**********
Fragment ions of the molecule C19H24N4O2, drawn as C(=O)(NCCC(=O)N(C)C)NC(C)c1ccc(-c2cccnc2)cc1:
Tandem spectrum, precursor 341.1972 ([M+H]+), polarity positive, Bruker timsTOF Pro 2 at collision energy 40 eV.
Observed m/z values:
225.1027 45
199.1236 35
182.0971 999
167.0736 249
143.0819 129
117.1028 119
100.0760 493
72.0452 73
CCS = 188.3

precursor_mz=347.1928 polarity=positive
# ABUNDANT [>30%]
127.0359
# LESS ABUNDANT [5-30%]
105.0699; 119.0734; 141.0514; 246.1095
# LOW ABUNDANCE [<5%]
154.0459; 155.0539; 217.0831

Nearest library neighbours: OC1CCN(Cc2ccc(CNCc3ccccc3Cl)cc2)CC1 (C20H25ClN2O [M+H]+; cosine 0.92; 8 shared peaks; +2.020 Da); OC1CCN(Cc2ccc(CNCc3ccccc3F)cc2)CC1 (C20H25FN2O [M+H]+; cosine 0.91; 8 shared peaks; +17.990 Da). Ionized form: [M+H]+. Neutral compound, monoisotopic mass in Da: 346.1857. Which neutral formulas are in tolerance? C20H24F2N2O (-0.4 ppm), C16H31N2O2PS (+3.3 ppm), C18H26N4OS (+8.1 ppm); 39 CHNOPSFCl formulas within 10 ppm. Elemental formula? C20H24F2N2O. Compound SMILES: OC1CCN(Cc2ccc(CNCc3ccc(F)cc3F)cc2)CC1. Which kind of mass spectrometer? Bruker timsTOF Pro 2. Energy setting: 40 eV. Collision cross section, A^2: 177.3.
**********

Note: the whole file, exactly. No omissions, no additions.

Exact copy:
Fragment ions of the molecule C19H24N4O2, drawn as C(=O)(NCCC(=O)N(C)C)NC(C)c1ccc(-c2cccnc2)cc1:
Tandem spectrum, precursor 341.1972 ([M+H]+), polarity positive, Bruker timsTOF Pro 2 at collision energy 40 eV.
Observed m/z values:
225.1027 45
199.1236 35
182.0971 999
167.0736 249
143.0819 129
117.1028 119
100.0760 493
72.0452 73
CCS = 188.3

precursor_mz=347.1928 polarity=positive
# ABUNDANT [>30%]
127.0359
# LESS ABUNDANT [5-30%]
105.0699; 119.0734; 141.0514; 246.1095
# LOW ABUNDANCE [<5%]
154.0459; 155.0539; 217.0831

Nearest library neighbours: OC1CCN(Cc2ccc(CNCc3ccccc3Cl)cc2)CC1 (C20H25ClN2O [M+H]+; cosine 0.92; 8 shared peaks; +2.020 Da); OC1CCN(Cc2ccc(CNCc3ccccc3F)cc2)CC1 (C20H25FN2O [M+H]+; cosine 0.91; 8 shared peaks; +17.990 Da). Ionized form: [M+H]+. Neutral compound, monoisotopic mass in Da: 346.1857. Which neutral formulas are in tolerance? C20H24F2N2O (-0.4 ppm), C16H31N2O2PS (+3.3 ppm), C18H26N4OS (+8.1 ppm); 39 CHNOPSFCl formulas within 10 ppm. Elemental formula? C20H24F2N2O. Compound SMILES: OC1CCN(Cc2ccc(CNCc3ccc(F)cc3F)cc2)CC1. Which kind of mass spectrometer? Bruker timsTOF Pro 2. Energy setting: 40 eV. Collision cross section, A^2: 177.3.